We left Japan last Wednesday at midnight, took a nine hour flight to Dubai, where we laid over for four hours and then boarded a five-hour flight to Budapest. We stayed two nights in Budapest (lovely city) and then rented a car and drove the five-hours south to Timisoara where we arrived Saturday afternoon, haggard and jet lagged.
Needless to say, it was a bumpy arrival to this place where we’ll be based for nearly three months. Part of that is the really extreme differences between Japan and a middle-sized eastern European city. I was sort of prepared for it, but not really and that combined with the fatigue made Saturday a rough, rough day. Where Japan is clean, efficient, friendly, Romania, at first, with the veil of jet lag, felt dirty, cluttered, disorganized and a rough around the edges. I didn’t sleep much that night.
Things brightened up on Sunday, though. We woke up to warm temperatures and sunny skies, hung out in our flat for a bit and then ambled to the city center where we met up with Rob Manning, his wife Dana and their son, Sebastian. Rob is a former Fulbrighter to Timisoara who fell in love (with Dana) while he was here and has pretty much stayed here in Timisoara. Dana teaches at West University where I’ll be teaching and Rob teaches there too–he still holds his faculty position in the Philosophy department at Quincy University in Illinois.
I’m forever grateful to Rob and Dana and Sebastian. They were kind and gracious–they showed us around the city–the nice parts!–and they were just fun to be with for the afternoon. We met at the plaza in city center and then walked over to an outdoor cafe where we ate lunch and talked for almost two hours. After that, we walked through the streets of the old city, through a series of connected plazas that dumped us out onto what Atticus calls “the best playground I’ve ever seen.” We have been on the move for so long, huddled into our own family unit that I sort of forgot how nice it is to talk to other adults (besides Sujata) in full sentences. I’m really looking forward to spending more time with them and I hope that we remain friends long after we leave Romania.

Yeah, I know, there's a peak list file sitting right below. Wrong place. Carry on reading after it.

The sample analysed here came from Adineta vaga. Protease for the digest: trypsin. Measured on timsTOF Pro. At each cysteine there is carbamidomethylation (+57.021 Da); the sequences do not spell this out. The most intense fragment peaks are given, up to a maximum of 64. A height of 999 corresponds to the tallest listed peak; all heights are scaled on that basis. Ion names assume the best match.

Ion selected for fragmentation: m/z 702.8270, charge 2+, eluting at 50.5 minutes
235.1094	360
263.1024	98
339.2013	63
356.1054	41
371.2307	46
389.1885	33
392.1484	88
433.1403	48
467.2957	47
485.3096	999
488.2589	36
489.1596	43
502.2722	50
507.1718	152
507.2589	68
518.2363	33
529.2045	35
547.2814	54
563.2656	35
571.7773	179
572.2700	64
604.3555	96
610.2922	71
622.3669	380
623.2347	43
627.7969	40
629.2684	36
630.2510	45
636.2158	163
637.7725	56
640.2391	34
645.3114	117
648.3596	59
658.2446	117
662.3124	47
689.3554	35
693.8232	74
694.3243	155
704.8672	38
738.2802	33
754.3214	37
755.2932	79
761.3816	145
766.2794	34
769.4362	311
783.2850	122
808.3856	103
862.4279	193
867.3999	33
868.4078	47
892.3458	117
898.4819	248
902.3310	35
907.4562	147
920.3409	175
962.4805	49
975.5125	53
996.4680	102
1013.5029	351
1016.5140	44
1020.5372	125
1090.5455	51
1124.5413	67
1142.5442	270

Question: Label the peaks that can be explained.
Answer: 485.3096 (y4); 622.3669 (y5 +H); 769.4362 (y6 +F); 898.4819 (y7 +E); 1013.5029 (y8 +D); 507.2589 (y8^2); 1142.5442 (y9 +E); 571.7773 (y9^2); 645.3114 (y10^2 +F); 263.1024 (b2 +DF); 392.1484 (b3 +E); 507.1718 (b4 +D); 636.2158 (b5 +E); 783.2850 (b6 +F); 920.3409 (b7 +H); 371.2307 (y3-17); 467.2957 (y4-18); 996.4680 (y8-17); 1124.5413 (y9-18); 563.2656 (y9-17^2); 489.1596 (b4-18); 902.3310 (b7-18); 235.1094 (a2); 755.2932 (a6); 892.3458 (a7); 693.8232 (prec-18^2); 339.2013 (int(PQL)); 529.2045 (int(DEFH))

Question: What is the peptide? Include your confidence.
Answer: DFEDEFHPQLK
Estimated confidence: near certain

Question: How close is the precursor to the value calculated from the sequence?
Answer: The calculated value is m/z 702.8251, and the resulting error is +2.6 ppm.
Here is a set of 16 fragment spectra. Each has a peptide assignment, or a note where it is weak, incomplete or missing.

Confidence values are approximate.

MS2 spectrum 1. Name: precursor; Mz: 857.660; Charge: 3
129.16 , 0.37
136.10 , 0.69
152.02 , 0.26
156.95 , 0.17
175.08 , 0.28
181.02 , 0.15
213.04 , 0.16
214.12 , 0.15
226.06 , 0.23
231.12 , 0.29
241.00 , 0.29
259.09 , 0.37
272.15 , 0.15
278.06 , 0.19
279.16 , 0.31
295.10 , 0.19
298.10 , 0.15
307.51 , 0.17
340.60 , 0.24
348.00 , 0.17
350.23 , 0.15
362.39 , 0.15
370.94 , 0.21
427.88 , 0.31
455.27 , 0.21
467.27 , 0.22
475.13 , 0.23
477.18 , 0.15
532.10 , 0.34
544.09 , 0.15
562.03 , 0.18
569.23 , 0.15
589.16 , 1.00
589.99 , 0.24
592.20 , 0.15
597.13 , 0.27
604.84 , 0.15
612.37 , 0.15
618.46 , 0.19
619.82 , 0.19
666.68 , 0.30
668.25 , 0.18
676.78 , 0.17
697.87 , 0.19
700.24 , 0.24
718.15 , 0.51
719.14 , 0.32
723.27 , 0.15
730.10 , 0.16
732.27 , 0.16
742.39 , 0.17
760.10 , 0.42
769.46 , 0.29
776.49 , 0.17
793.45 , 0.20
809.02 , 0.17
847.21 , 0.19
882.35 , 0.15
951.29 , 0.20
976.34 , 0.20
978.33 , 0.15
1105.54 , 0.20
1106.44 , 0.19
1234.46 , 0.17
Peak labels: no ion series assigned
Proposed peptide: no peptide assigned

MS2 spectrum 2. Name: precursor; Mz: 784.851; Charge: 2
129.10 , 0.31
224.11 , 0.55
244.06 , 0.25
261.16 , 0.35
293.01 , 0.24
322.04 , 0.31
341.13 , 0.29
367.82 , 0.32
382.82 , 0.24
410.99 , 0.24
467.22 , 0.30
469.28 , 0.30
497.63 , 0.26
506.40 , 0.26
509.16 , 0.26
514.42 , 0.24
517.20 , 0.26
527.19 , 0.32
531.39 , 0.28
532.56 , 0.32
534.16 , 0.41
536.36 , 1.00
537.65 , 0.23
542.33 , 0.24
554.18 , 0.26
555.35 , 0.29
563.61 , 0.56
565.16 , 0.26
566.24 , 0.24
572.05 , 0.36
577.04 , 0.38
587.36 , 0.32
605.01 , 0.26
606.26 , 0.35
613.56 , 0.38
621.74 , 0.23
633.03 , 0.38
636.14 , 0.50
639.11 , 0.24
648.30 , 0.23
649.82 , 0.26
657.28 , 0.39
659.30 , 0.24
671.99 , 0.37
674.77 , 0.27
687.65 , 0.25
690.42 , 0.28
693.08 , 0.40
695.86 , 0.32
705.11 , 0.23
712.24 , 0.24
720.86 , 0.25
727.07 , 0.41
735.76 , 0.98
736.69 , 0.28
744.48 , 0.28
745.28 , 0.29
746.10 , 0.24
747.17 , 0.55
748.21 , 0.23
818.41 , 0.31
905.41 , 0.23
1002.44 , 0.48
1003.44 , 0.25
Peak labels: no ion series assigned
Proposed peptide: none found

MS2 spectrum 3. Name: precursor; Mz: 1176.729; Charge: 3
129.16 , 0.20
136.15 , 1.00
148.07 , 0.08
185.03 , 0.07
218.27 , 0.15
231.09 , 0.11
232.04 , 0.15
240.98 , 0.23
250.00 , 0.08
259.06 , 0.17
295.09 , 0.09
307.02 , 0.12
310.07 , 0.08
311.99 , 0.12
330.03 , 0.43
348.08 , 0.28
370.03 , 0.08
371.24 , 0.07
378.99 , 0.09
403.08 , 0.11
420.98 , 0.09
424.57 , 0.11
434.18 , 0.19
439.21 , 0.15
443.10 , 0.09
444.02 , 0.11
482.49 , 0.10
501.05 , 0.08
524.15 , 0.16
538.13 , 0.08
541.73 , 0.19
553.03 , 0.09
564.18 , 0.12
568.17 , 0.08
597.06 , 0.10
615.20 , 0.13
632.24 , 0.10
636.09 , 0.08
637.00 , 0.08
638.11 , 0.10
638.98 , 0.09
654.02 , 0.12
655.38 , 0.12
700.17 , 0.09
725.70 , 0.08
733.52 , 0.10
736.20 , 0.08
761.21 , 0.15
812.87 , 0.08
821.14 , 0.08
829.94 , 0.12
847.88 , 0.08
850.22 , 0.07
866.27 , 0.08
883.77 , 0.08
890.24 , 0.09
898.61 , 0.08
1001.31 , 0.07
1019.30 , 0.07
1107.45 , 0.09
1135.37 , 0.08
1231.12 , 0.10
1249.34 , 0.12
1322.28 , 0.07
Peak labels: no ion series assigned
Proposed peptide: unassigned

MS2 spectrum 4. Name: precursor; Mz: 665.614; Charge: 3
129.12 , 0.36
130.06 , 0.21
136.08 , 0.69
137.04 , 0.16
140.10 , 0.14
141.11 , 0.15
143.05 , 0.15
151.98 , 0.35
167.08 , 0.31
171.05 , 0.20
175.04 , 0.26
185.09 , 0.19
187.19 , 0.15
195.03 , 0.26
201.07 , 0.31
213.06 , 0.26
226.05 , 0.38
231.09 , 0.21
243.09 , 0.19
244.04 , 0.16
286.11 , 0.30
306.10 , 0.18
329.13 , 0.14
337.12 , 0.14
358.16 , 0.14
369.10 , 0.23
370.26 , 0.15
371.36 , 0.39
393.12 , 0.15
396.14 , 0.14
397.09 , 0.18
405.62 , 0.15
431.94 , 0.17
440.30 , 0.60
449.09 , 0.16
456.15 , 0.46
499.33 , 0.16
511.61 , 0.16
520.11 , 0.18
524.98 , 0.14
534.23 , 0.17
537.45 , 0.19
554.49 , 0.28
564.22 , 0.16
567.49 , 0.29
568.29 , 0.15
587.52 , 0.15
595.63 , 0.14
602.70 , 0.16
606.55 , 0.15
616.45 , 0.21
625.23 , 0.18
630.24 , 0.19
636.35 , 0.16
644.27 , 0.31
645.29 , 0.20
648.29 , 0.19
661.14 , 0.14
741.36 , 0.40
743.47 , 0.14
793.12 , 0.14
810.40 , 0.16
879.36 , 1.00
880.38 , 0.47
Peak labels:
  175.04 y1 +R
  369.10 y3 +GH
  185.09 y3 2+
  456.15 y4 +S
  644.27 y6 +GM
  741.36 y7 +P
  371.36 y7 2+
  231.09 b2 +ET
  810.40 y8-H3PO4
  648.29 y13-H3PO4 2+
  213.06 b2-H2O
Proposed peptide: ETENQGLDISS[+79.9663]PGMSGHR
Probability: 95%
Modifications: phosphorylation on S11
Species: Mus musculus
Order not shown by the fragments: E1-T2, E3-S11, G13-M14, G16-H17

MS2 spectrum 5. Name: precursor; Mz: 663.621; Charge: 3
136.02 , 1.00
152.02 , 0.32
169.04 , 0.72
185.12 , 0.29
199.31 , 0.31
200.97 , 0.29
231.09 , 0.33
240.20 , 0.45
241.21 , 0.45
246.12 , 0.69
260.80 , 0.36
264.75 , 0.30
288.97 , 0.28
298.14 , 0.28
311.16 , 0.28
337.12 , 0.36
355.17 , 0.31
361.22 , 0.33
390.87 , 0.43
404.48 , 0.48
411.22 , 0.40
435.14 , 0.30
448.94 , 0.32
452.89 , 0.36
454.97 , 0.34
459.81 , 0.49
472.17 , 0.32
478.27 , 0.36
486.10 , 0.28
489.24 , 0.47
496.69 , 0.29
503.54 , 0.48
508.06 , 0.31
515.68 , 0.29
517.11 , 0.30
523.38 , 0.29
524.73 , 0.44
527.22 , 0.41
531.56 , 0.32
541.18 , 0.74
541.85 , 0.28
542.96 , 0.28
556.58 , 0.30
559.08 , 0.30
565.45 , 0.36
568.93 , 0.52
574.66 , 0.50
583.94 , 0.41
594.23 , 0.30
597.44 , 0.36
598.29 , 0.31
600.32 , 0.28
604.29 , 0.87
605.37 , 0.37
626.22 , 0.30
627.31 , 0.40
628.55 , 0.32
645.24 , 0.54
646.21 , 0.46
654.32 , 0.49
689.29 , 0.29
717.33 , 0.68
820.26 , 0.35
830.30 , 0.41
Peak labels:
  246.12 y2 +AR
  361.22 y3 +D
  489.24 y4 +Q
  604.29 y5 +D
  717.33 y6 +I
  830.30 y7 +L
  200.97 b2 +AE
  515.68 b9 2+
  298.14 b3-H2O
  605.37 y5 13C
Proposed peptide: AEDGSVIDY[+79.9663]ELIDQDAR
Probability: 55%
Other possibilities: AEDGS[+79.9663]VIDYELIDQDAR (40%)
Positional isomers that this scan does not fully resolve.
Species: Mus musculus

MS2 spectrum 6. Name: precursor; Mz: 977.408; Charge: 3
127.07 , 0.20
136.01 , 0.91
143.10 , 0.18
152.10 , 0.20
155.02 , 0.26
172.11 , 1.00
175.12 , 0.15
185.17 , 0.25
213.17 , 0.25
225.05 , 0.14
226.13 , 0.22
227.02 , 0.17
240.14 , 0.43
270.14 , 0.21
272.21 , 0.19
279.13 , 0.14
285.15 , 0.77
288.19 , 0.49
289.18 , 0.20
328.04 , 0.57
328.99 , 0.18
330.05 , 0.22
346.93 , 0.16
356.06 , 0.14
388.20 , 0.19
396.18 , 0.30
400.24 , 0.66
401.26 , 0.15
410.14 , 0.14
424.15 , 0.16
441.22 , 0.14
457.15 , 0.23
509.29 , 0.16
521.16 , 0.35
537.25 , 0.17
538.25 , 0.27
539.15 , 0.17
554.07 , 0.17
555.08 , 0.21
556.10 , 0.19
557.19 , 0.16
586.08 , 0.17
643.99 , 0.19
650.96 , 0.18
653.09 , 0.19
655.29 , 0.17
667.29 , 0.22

Right now, I’m sitting in the Timisoara airport, waiting for a flight to Bucharest where I will attend Fulbright meetings on Thursday and Friday. It was hard to leave Sujata and the kids–not because I’m worried about them, mostly because I’ll just miss them. Our day-to-day life is so different than anything we’ve ever experienced except perhaps when the children were infants and we were both home with them. Here, we wake up, eat a leisurely breakfast and then we all sit around the table and do the kids homeschooling. The kids do their math work online while Sujata and I prepare their history and literature lessons and then when they are done with math, we all come together and talk and write about the books that we are reading. After we discuss for an hour or so, the we give the kids a writing prompt. As they are writing, we prepare lunch, and then we go out and explore the city. When we get back the kids do more math and some science work, we eat dinner and by then we are exhausted.
I’m not sure about the Fulbright part of the experience. I haven’t met anyone from the University yet and I’ll miss my first classes because I have to be in Bucharest. I am, though, looking forward to meeting my Fulbright colleagues in Bucharest.